By Ryan Yousefi
By Chuck Strouse
By Terrence McCoy
By Terrence McCoy
By Terrence McCoy
By Michael E. Miller
By Kyle Munzenrieder
By Michael E. Miller
Grocery shopping can be a bitch.
Before you've picked up the staples -- peanut butter, bread, milk, cereal, pasta -- you find yourself in the booze aisle ogling a six-pack. You don't exactly need it, but you kind of do. Is it worth the extra seven bucks? Will you have to return the broccoli to afford it? Will it make your life better?
You buy the beer.
Miamians have been buying a lot of beer lately -- figuratively that is. Beyond the billions (that's billions with a B) allotted for projects such as renovating the airport and constructing a port tunnel, we've spent more than half a billion dollars in the past seven years to build the Carnival Center for the Performing Arts, the American Airlines Arena, and other event spaces. Yet those behemoths -- and others that preceded them -- are mostly underattended and cost taxpayers more than $15 million per year.
Things are so bad at the Carnival Center that city fathers last week threatened a takeover.
So what is the solution? Buy more multimillion-dollar six-packs, of course.
New art and science museums worth a whopping $275 million are slated for Bicentennial Park. Then there's the almost half-billion-dollar proposal for a new Marlins stadium. And renovation of the aging and sparsely attended Orange Bowl would cost $206 million.
"We've had more arenas than most cities have Golden Arches," says longtime sports radio host Hank "The Hammer" Goldberg. During his 40 years in the subtropics, the 66-year-old Goldberg has seen construction of at least ten landmarks. They are, he says, built with good intentions but plagued by poor planning, little public input, and sloppy fiscal oversight.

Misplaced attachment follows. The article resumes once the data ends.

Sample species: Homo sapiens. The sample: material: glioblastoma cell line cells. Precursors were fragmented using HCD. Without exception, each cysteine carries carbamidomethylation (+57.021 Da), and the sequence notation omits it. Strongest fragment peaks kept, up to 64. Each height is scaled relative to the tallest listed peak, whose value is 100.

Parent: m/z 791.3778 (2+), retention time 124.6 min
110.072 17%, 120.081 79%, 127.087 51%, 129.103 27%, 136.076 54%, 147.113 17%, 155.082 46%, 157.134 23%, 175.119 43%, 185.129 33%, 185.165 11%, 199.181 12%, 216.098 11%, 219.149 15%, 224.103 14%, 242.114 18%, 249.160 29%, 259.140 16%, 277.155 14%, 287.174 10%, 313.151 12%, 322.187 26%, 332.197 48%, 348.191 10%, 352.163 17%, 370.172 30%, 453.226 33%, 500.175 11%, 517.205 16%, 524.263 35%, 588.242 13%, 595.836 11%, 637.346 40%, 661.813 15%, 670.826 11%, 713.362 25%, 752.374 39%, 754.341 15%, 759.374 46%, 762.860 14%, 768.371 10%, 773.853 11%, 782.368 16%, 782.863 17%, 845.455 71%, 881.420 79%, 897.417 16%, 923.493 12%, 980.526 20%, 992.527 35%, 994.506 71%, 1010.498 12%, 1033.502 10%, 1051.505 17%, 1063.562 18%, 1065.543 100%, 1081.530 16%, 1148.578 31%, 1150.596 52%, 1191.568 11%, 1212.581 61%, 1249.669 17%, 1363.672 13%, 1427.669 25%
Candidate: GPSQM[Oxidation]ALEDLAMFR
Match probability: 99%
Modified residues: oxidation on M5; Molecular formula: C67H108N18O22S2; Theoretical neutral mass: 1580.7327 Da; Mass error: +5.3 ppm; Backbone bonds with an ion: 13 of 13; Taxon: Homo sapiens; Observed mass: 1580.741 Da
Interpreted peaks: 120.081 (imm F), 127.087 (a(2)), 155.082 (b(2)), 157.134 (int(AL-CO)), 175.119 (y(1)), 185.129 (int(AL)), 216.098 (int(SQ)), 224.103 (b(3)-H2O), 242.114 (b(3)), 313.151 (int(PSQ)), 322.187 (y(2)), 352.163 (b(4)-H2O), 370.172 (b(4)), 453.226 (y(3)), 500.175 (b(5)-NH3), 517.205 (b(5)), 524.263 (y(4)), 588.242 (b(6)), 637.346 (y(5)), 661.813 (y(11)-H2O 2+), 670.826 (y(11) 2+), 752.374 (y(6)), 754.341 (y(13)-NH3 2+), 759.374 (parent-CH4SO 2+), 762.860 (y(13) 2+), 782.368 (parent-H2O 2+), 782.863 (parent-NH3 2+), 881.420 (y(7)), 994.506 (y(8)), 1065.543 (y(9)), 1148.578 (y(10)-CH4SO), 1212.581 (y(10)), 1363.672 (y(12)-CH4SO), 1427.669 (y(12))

He's so right. Among the problems:
The Miami Arena -- built in 1988 but inadequate and out-of-date within a decade. It cost $52 million and was sold in 2004 for $28 million.
The Homestead Sports Complex -- cost $18 million in 1991 with dreams of hosting the Cleveland Indians for spring training. The team never came, and the complex has attracted little more than occasional softball and soccer games. Yearly operating expenses paid by the City of Homestead are almost a half-million.
American Airlines Arena -- the privately built, seven-year-old venue, which occupies public waterfront, is scheduled to host only eight events during the next five months, according to its Website.
The Miami Art Museum -- the downtown institution attracted only 60,064 visitors (about 240 a day) last year.
In some ways, it seems Miami has great ambition but no plan for developing the arts. Intentions are good -- but costs are too high -- and attendance is far too low. It seems sometimes that people would rather stay in their air-conditioned homes than attend cultural or sporting events -- and officials haven't come up with a way to break the barrier.
Social activist Max Rameau explains the city's event-space obsession this way: "Miami wants to be this big town, you know, step up and be New York. I don't know if elected officials here have an inferiority complex."